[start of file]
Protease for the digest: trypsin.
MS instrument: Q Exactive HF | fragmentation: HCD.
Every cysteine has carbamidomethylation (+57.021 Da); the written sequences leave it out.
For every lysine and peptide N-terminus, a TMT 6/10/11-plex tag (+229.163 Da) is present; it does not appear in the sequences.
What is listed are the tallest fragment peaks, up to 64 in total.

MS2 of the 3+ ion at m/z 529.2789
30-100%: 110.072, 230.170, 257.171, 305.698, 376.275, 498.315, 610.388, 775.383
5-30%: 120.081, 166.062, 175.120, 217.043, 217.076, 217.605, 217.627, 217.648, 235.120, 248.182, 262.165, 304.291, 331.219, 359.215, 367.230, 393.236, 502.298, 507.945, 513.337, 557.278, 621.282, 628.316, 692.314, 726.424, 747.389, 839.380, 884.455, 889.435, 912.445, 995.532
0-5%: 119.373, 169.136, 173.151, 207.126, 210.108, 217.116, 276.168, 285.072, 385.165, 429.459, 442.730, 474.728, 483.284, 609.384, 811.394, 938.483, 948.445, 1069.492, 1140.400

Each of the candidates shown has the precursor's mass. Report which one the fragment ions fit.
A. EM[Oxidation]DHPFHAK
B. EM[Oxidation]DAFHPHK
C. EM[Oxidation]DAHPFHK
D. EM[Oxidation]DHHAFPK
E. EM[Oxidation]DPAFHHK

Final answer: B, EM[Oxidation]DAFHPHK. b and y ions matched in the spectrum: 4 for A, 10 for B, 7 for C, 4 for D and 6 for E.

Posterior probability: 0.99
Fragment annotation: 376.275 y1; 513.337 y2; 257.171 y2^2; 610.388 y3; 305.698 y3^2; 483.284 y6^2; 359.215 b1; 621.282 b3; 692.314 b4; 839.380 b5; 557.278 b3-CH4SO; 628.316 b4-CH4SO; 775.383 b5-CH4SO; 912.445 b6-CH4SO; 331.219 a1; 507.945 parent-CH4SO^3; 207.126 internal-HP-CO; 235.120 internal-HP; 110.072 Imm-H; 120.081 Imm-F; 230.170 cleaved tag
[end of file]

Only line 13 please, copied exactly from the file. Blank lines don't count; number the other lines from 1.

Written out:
C. EM[Oxidation]DAHPFHK